There’s a reason that there are less than a handful of Martin Scorcese directed films reviewed on this website (despite 1,500 plus reviews). ‘I don’t get him’. Where critics line up to take turns gushing about his latest masterpieces, I only see ‘decent’ films. Where filmgoers list his films among their personal favourites I bite my tongue and wonder what I missed.
But when his latest, The Wolf of Wall Street, is once again much lauded and earns a bunch of Oscar nominations, I cannot not watch it, dubious though I may be.
And once again… Well that can wait.
Jordan Belfort (Leo Di Caprio) arrives in New York City a well dressed, money hungry young man, willing to learn but with no obvious skills.
Mark Hanna (a vamping Matthew McConaughey) convinces him of the merits of greed and indulgence over a drunken lunch. Then, after Black Monday pisses on everyone’s chips in 1987, Dwayne (Spike Jonze) points out the profit margins that exist in the penny dreadful stocks, ensuring money can be made from even small sales.
Belfort takes both credos to heart, and armed with only this knowledge and ferocious self confidence, starts his own brooking firm, Stratton Oakmont. He assembles a ‘crack team’ from a group of loyal – though unskilled – friends, and sets about teaching these entirely ordinary men and women just how easy it is to fleece other ordinary Americans whose only crime is not knowing what they know.
And they do. And money is made.
And how do ordinary men and women celebrate stitching up their peers?
By indulging. Indulging in shopping. Indulging in big lunches and boozy parties. Indulging in every kind of debaucherous behaviour; drugs, hookers, gambling, yachts and so on.
These behaviours are enjoyed, but renewed pleasure requires going beyond, beyond what was once pleasing.
This excess brings notoriety. A scathing magazine article dubs Belfort the ‘Wolf of wall street’. Other money hungry people of dubious intent arrive en masse.
Profits continue. As do the fawning and the gold digging. Belfort marries a beautiful blonde who seems more comfortable out of clothes as she does in them.
Sage counsel is granted – “Slow down.” “Stay within your lane.” – and ignored. The FBI arrive and are duly mocked. Money buys ignorance and protection. We are bulletproof. This gravy train will never derail.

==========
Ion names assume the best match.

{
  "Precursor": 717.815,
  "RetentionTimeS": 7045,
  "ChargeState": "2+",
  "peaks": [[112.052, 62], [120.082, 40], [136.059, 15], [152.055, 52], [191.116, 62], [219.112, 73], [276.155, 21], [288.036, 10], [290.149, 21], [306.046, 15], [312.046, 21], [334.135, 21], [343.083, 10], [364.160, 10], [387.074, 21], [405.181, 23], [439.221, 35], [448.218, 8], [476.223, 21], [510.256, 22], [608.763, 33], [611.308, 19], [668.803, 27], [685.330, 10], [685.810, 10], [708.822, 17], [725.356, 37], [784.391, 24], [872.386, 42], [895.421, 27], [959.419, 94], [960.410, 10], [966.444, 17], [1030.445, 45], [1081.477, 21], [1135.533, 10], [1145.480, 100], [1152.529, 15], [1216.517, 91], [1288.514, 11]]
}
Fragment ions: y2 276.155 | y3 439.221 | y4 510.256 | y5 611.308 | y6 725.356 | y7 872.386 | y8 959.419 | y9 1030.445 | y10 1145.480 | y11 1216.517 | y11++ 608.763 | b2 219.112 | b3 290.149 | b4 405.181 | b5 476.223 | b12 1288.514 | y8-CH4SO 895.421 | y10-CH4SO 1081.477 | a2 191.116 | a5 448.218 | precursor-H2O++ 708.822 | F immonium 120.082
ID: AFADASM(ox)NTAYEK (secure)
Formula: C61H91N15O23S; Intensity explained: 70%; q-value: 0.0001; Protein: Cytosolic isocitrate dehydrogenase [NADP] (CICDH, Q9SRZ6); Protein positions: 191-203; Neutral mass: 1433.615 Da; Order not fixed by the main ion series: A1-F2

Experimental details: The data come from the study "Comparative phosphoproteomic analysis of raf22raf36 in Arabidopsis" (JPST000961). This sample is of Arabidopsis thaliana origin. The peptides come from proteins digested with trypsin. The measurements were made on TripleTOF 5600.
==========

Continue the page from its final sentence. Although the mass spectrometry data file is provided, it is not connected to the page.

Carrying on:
Sounds familiar? It is. This is Scarface with a Suitcase.
Scorcese tries the same fast talking snow job that Belfort tries on everyone in the film;
“Have I got a deal for you! Listen up, thisis important! The chance of a lifetime NEVER to be repeated! It’s sexy. It’s dangerous. It’s outside the box and on the edge! Buy now and ignore the nagging voice in the back of your head that screams ‘buyer beware’.” And of course the background distractions are as important as Scorcese’s sales pitch; nudity, profanity, frivolous spending. Indulgence and excess in all forms with little mention of repercussions.
This is Apocalypse Now for impressionable young war hungry wolves. Scarface for skinny necked white kids with white collar crime aspirations. Top Gun for top gits. Di Caprio plays his role to the hilt, a man fast-tracked to the top thanks to little more than a single idea and bottomless reserves of bravado. He is a male Kim Kardashian, a pretty little nothing riding the unearned waves atop an ocean of wide eyed innocents, all gazing up wondering how they too might have all the trappings with none of the work.
Scorcese might label this a cautionary tale, but if you could promise the audience the ride Belfort takes you couldn’t sell enough tickets. That’s because to envying eyes the ride is worth the bumps. The highs help you to ignore the lows. The good outweighs the bad.
But the reality is different. A second viewing might show the emptiness behind the tipples and nipples. The bullshit behind the bluster. Scorcese trades on quick talk and a few memorable images. It shields Belfort behind a Ray Liotta New Yawk accent and a frequently naked Margot Robbie. It shields Jonah Hill behind massive bleached white ivory teeth. It shields the outcome behind the flash boats and piles of money. It shields the hangovers and remorse behind the next night’s partying and exhilaration.
Look beyond all that and you see the emptiness. As Andy Knightley so wisely said in The World’s End, “You remember the Friday nights. I remember the Monday mornings“. Jordan Belfort – and this film – lives in a world where Monday morning doesn’t exist.
Final Rating – 6 / 10. Scorcese might consider this the greatest tale ever sold, but this wolf didn’t blow my house down.